The second is the main course with perhaps the best title ever, "Tales of the Night Watchman: It Came from the Gowanus Canal". Dave Kelly once again writes the piece, with art done by Molly Ostertag (who drew the last one shot, "The Night Collector"). For anyone who lives in or around Brooklyn, it is impossible to not have peaked interest after seeing or hearing that opening. After a break with "Staycation", this is a return to the usual format of the series as our plucky trio stumble upon the latest local mystery. Nora finds herself frustrated when Serena clogs the coffee shop's computer with her online search results in addition to Charlie being completely computer illiterate. The street urchin appears fascinated with "urban legends", in particular the so-called "Gowanus Golem" which supposedly rises from the muck filled canal and haunts the living. At first dismissive, when Serena's searches turn out to coincide with a deadly traffic accident, the Night Watchman begins to aid in her investigations. It all goes back to the organized crime scene in 1938 as well as tying into the vague memories of the Watchman himself, who remembers little about his life and times before becoming a ghostly vigilante. Things culminate in a hospice showdown between the Watchman, the Gowanus monster, and Nora herself as they try to prevent further violence.
The origin of the "Gowanus Golem" is interesting, even if it may seem a little familiar to some well read comic book or animation fans. Older villains such as DC Comics' Solomon Grundy or "the Digger" from J. Michael Straczynski's run on "Amazing Spider-Man" may pop into the minds of some in the audience once all the chips are laid down. Fortunately, the Gowanus monster has its' own unique design and as with "Staycation", the story excels due to execution and well drawn black and white pages. The overall plot involves mafia machinations, a time flung romance, as well as a search for answers getting in the way of revenge. Although some of the pulp elements from the 1938 sequences could seem familiar, Kelly and Ostertag are wise to add a rarely seen element from such tales; an interracial romance at a time when such things would have been extremely taboo. The revelations about his previous life also come at a climatic time for Nora and Charlie, as they try to sort out what their relationship is and what limits to put on it. In the meanwhile, Serena makes a plucky sidekick for the Night Watchman's exploits and as usual lightens up any scene she is in.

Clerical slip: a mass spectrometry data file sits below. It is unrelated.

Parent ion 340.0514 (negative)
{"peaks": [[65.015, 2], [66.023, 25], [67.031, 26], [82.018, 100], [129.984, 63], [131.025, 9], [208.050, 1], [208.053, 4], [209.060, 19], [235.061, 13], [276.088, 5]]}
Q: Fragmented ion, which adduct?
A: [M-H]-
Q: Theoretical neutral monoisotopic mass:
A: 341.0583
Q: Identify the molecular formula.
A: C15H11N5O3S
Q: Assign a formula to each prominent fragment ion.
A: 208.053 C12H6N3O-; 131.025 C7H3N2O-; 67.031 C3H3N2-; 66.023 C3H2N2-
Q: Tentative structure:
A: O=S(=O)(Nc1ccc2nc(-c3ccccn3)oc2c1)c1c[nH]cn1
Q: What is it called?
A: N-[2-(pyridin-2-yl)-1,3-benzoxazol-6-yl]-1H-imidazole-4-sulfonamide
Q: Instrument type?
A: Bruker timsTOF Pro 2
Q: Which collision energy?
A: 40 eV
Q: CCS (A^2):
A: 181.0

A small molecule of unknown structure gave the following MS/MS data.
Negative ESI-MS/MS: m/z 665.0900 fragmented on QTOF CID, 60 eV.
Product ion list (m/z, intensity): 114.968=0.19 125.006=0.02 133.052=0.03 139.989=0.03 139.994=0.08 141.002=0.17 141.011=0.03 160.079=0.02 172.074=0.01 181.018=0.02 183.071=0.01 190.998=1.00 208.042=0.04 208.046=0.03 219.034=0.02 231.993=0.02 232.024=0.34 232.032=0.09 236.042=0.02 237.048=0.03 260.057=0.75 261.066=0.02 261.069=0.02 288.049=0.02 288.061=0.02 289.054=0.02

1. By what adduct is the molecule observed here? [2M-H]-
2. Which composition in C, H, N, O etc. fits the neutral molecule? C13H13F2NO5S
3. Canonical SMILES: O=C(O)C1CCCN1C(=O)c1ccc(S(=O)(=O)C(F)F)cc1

As with the previous installments, "Tales of the Night Watchman" works because it mingles quirky characters and good doses of inter personal comedy with a unique take on the usual "monster hunting" genre. Although the monster mysteries propel the action, they really serve as motivation for the real meat of the series, which is character development and interaction. Charlie is stiff and to the point, while Serena is manic and whimsical, while Nora (as any good manager does) has to act as a medium to try to bring out the best in them, while still having a life herself. Since the series in general seems to serve as a modern update to pulp hero franchises such as "the Shadow" or "the Spectre", a plot mingling mobsters with the latest monster plays to the series' strengths quite well. Every adventure develops the cast a bit more and makes them stronger, which is as it should be. Although different from Antal's art, Ostertag's style compliments Lara's quite well, and she also displays a mastery at her craft. At a price of five dollars for forty pages of story, it's more than a bargain for weekly superhero readers.
Overall, 2014 has been a great year for "So What? Press" and for "Tales of the Night Watchman", where the sky's the limit! One can only hope the wait for the next adventure won't be as long. The series' flair for comedy, adventure, pulp tragedy and Brooklyn flavor is readily appreciated.